Question: How is inflation measured in the UK? Is this measure always accurate?
One measure of inflation is the Consumer Price Index (CPI). The CPI is a price index of a basket of roughly 700 goods and services typically bought by the average household. The basket includes food, drink, shelter, clothing, energy, education and banking services. Goods are weighted more if households spend more money on them. The data is collected annually by the ONS who conduct a price survey, called the Expenditure and Food Survey. Each year the basket is updated to account for the changing patterns of consumer behaviour, some goods may be taken out and/or given less weight, current goods may be given more weight and/or new goods may be added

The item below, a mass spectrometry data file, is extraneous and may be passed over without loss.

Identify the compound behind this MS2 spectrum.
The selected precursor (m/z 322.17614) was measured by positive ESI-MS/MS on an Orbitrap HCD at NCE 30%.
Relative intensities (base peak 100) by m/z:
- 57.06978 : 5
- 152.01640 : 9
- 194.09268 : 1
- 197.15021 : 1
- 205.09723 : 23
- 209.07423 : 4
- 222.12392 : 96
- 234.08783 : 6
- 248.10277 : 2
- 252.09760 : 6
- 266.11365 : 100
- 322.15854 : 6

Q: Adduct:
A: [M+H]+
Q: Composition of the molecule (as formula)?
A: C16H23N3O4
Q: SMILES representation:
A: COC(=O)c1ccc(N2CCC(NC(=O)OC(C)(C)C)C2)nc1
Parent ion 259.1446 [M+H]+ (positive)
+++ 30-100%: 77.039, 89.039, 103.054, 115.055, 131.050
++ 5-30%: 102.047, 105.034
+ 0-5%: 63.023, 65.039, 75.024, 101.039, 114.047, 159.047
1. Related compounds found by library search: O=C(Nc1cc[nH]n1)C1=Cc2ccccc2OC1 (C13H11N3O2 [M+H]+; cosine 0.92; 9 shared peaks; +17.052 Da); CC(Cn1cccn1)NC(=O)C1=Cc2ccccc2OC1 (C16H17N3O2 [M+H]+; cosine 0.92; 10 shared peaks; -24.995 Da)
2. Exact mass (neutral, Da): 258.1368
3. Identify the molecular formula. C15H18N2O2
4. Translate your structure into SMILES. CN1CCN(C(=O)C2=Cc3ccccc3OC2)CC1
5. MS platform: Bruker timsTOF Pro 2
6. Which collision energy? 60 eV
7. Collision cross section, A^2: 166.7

However, the CPI may not provide an accurate calculation of the UK’s inflation rate. Firstly, the sample may not be representative of the average household. For example, it could include too many rich households, so the basket will not represent the average household’s consumption. Additionally, spending patterns may be dynamic and could change frequently throughout the year, meaning the basket and weights need to be changed more than once per year. Also, black market transactions affect prices but no data exists for them, so they cannot be included in the CPI.